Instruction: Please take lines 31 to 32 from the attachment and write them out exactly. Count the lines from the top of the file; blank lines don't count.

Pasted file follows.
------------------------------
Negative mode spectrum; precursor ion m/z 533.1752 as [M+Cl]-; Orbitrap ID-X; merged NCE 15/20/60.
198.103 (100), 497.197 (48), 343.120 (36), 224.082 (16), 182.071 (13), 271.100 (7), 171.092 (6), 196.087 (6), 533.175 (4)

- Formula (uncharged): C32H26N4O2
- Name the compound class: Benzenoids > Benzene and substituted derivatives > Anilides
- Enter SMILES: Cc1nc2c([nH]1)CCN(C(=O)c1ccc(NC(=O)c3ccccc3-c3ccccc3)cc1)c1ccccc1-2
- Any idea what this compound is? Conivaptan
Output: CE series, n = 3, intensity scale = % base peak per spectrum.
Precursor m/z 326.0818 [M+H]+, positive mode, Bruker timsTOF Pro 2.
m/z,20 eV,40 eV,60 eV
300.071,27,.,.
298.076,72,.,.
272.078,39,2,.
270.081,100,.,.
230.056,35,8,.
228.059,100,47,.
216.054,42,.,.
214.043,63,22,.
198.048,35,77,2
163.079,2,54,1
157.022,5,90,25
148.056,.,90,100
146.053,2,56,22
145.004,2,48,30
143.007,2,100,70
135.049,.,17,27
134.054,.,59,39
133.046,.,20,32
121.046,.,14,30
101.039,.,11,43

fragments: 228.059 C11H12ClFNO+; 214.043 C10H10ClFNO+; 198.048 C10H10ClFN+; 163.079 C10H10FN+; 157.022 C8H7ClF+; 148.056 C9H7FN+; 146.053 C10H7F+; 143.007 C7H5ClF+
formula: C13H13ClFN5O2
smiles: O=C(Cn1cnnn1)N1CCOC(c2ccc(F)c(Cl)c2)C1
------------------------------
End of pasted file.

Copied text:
formula: C13H13ClFN5O2
smiles: O=C(Cn1cnnn1)N1CCOC(c2ccc(F)c(Cl)c2)C1